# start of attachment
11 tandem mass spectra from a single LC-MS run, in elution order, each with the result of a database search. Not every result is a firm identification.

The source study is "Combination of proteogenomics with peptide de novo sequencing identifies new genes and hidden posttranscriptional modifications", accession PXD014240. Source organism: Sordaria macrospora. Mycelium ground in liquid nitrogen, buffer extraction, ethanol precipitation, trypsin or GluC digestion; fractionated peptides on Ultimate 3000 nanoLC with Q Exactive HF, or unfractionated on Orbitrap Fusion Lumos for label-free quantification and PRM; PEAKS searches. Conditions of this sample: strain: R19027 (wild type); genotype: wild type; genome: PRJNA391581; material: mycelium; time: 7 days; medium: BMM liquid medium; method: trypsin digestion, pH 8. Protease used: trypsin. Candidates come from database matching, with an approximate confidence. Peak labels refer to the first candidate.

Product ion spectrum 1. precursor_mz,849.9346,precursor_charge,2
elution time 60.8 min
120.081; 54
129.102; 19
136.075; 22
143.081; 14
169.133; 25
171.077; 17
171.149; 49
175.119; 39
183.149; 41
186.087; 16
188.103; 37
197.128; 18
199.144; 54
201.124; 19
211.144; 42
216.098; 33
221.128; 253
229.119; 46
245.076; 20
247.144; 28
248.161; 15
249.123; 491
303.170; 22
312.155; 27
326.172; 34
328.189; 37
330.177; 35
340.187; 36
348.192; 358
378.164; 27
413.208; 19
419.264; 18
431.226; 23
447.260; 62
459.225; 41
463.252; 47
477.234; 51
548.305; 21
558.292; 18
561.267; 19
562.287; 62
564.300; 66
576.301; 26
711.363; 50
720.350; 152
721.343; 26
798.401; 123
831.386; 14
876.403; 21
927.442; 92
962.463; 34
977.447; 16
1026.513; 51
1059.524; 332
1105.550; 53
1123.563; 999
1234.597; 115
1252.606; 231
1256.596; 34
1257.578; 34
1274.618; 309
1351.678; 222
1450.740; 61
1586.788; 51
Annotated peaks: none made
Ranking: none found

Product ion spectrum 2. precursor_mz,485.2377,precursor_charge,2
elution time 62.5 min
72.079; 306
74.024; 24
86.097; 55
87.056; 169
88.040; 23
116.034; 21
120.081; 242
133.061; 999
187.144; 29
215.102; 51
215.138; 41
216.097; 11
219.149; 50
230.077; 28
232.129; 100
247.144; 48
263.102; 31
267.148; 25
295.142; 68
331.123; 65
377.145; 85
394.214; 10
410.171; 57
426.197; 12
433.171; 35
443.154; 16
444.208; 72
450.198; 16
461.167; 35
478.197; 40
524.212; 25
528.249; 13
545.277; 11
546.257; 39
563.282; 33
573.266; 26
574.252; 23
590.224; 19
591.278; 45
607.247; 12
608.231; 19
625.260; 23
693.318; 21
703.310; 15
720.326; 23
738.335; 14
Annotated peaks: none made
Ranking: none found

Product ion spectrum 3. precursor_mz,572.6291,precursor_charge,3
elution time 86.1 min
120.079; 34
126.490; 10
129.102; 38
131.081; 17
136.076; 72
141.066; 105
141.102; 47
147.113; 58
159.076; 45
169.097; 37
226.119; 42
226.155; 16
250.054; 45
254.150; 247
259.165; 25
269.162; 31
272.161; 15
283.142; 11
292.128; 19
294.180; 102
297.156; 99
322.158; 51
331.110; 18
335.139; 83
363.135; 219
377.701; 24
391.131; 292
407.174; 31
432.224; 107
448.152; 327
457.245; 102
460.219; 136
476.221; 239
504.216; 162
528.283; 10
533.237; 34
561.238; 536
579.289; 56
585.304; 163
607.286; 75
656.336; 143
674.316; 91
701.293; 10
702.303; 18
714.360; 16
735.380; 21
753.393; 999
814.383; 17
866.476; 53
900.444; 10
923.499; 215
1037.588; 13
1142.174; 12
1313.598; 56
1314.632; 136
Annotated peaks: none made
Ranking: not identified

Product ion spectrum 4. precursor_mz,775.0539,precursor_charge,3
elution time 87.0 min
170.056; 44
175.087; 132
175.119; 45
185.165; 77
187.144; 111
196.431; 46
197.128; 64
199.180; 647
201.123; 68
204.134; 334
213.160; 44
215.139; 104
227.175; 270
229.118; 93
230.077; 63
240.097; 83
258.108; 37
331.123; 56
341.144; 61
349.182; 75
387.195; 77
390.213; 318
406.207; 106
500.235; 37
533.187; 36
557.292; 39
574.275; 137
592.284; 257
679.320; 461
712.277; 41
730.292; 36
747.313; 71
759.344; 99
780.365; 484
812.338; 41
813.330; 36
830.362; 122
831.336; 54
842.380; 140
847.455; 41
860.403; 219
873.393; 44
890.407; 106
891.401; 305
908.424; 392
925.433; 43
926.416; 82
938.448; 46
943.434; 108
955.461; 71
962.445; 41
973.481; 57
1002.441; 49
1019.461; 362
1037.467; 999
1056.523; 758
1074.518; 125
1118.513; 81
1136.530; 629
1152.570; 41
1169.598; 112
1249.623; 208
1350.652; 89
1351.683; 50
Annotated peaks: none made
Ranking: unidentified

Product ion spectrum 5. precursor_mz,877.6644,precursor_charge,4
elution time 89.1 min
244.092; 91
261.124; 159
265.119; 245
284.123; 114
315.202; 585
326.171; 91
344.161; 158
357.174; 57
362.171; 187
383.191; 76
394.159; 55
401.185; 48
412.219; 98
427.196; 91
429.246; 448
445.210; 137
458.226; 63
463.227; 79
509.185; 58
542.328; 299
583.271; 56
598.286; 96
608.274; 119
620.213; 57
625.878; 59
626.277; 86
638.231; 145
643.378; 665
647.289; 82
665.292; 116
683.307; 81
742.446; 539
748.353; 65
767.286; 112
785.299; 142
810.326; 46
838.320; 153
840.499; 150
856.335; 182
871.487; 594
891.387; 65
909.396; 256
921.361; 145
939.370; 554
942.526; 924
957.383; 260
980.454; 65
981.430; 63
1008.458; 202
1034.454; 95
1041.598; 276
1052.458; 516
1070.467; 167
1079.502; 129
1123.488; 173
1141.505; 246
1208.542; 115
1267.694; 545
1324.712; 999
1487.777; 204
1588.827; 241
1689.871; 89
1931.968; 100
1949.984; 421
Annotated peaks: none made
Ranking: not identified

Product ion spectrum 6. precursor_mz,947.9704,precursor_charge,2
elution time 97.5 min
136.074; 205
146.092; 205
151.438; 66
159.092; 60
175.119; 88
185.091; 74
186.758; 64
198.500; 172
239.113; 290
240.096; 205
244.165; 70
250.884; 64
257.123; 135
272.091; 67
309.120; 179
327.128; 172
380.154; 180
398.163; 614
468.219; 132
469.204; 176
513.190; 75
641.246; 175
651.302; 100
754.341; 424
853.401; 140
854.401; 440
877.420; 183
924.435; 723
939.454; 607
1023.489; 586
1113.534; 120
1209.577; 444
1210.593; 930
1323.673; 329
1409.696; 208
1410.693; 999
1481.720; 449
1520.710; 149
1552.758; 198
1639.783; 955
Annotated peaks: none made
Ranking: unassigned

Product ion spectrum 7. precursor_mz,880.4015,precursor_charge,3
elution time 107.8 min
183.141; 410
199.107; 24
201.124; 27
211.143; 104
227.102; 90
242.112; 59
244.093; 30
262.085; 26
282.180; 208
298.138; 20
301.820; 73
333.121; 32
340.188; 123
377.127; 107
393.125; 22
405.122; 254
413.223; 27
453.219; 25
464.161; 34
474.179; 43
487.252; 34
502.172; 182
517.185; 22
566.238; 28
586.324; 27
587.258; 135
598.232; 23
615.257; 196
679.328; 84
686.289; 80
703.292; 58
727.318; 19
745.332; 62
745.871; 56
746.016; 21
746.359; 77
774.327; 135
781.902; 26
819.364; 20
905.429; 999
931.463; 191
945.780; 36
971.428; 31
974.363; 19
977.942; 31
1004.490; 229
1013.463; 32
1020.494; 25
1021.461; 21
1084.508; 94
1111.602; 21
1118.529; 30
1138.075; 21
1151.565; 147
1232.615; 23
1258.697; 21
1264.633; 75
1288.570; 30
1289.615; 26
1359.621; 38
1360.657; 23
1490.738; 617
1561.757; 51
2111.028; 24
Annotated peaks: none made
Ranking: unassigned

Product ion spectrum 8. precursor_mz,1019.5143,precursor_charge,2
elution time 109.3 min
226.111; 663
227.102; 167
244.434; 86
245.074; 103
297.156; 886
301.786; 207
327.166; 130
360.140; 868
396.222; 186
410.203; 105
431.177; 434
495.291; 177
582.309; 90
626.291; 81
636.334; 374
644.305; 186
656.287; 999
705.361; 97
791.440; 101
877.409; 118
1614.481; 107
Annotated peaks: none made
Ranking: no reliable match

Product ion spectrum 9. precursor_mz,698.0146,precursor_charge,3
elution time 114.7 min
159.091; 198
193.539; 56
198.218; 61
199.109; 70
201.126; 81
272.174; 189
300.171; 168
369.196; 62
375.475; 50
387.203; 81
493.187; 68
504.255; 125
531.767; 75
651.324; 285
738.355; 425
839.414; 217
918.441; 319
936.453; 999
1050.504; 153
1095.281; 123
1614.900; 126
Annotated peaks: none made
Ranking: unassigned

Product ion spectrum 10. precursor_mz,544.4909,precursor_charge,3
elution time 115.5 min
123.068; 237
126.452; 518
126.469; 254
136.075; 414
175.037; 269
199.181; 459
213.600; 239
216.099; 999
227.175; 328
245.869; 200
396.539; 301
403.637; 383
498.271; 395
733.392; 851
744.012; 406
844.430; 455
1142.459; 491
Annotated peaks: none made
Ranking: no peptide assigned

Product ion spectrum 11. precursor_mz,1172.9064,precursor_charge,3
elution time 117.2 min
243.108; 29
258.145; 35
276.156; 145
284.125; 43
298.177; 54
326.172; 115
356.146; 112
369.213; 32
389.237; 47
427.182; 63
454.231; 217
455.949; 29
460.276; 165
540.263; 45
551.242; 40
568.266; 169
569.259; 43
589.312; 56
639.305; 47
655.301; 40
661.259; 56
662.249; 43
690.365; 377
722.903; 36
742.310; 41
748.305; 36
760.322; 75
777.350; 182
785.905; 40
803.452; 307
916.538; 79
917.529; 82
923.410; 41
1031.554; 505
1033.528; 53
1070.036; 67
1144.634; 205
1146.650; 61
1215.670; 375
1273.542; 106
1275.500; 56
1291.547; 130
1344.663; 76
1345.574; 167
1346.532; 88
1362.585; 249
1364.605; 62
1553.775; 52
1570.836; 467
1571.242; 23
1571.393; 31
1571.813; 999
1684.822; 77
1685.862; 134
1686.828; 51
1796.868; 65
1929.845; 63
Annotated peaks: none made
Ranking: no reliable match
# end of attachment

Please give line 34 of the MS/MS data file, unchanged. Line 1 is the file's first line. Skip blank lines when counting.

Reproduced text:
378.164; 27